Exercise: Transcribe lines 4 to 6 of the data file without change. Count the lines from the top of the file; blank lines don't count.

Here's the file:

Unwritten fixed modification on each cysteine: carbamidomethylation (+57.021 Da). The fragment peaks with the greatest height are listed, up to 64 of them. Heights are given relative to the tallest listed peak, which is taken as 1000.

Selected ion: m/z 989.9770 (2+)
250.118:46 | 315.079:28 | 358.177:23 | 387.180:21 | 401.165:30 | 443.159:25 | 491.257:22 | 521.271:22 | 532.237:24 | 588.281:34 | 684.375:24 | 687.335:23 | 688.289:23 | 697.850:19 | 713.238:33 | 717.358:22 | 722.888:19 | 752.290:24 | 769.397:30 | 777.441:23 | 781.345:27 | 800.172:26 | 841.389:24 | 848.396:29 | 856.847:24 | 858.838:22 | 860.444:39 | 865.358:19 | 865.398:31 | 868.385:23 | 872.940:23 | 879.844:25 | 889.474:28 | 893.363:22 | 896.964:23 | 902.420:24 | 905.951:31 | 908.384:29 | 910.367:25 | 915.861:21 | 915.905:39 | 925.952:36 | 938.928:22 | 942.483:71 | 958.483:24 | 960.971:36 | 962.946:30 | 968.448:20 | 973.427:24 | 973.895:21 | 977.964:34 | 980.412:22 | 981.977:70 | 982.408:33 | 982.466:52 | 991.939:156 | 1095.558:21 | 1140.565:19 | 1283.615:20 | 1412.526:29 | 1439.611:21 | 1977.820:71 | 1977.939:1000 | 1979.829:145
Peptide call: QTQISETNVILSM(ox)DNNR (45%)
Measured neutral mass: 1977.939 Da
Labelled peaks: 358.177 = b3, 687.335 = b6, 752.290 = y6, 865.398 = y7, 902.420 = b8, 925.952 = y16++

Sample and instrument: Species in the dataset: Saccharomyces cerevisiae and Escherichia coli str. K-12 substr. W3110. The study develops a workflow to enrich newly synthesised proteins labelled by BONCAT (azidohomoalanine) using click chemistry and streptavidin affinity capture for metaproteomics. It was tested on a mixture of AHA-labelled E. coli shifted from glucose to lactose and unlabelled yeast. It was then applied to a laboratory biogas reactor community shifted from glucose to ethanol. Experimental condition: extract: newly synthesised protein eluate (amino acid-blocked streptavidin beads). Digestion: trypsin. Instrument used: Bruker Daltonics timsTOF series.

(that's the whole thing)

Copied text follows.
Peptide call: QTQISETNVILSM(ox)DNNR (45%)
Measured neutral mass: 1977.939 Da
Labelled peaks: 358.177 = b3, 687.335 = b6, 752.290 = y6, 865.398 = y7, 902.420 = b8, 925.952 = y16++